Guest / Limited Access /

1. Senate fight over abortion funding may continue after yesterday's vote

The Senate yesterday defeated a health-care bill amendment that would have ensured no federal funds for abortions. The vote was 54-45—ominous for the health-care bill's supporters, who need 60 votes to end debate. The anti-abortion amendment's chief sponsor, Nebraska's Sen. Ben Nelson (Bob Casey and Orrin Hatch were co-sponsors) had earlier suggested he'd filibuster the bill if his amendment failed, but a comment shortly after yesterday's vote now has some pro-lifers and other conservatives worried that he's backtracking.

The Huffington Post reported:

Nelson routinely seeks out packs of reporters and speaks at length until questions are exhausted, but following Tuesday's 54-45 vote, he slipped out the back of the Senate chamber to head for negotiations between five liberal and five conservative Democrats going on in a room across from Majority Leader Harry Reid's office.
A few reporters waiting outside the door asked him how it would effect [sic] his decision on whether to support the final effort.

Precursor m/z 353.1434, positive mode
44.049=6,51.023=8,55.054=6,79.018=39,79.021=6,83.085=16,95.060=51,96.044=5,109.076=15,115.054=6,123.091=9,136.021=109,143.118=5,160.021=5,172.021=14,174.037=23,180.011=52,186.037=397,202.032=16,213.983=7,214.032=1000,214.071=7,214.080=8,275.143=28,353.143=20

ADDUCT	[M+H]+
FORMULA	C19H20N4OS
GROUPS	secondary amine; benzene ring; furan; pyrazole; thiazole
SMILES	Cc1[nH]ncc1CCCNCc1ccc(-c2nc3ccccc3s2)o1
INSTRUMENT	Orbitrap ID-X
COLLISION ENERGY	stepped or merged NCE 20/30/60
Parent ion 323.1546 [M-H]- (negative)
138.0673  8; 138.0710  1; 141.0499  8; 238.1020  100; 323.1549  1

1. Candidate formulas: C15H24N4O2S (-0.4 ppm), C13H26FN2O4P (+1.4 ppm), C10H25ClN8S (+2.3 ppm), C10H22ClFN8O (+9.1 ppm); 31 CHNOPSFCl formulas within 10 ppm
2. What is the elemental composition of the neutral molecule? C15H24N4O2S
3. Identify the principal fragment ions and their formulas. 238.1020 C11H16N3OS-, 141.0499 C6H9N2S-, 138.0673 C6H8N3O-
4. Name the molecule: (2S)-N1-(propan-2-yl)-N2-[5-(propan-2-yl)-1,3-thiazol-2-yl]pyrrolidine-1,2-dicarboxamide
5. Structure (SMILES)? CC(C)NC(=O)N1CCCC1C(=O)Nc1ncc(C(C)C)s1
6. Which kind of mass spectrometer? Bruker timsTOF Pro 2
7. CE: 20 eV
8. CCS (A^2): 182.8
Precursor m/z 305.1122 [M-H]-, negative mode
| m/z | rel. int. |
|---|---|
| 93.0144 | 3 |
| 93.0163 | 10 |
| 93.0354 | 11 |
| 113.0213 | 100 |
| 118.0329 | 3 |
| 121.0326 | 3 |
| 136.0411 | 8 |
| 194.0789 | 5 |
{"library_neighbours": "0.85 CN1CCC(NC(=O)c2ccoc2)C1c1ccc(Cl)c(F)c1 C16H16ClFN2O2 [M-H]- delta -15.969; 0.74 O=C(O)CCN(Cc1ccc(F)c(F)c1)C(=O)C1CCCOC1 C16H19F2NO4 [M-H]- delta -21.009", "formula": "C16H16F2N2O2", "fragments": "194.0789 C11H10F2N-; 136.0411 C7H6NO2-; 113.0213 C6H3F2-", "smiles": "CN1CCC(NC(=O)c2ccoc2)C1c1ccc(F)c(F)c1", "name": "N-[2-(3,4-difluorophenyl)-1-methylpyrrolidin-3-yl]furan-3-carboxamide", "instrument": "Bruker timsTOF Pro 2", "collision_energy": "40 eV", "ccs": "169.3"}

"I want to continue to work on this," he said, not ruling out his support, at least "not at this point in time. I want to continue to work on the project we're working on … This makes it harder right now [to support the bill]. We'll have to see if they can make it easier."

(For what it's worth, the more reliable The Hill had the quote as "It's made it harder to be supportive. We'll just have to see what develops. We'll have to see if they can make it easier.")

However, earlier reports of Nelson's filibuster promise had similar caveats. "I will not vote to take it off the floor," Nelson told TalkingPointsMemo last week. But he added, "Now I don't know ...

Subscriber access only You have reached the end of this Article Preview

To continue reading, subscribe now. Subscribers have full digital access.

Read These NextSee Our Latest
RecommendedAmerica's Founding May Not Have Been Christian, but It Sure Wasn't Anti-Christian
America's Founding May Not Have Been Christian, but It Sure Wasn't Anti-Christian
An atheist philosopher ignores religion’s place in Revolutionary America.
TrendingMeet the Failed Pastor Who Ministers to Other Failed Pastors
Meet the Failed Pastor Who Ministers to Other Failed Pastors
J. R. Briggs sympathizes with church leaders who don't live up to expectations.
Editor's PickThe Hidden Blessing of Infertility
The Hidden Blessing of Infertility
Our inability to have kids turned into an ability to do so much else.
Comments
Christianity Today
Top Five: After Abortion Defeat, Will Nelson Back Healthcare Bill ...
hide thisAccess The Archives

In the Archives

December 2009

To continue reading, subscribe now for full print and digital access.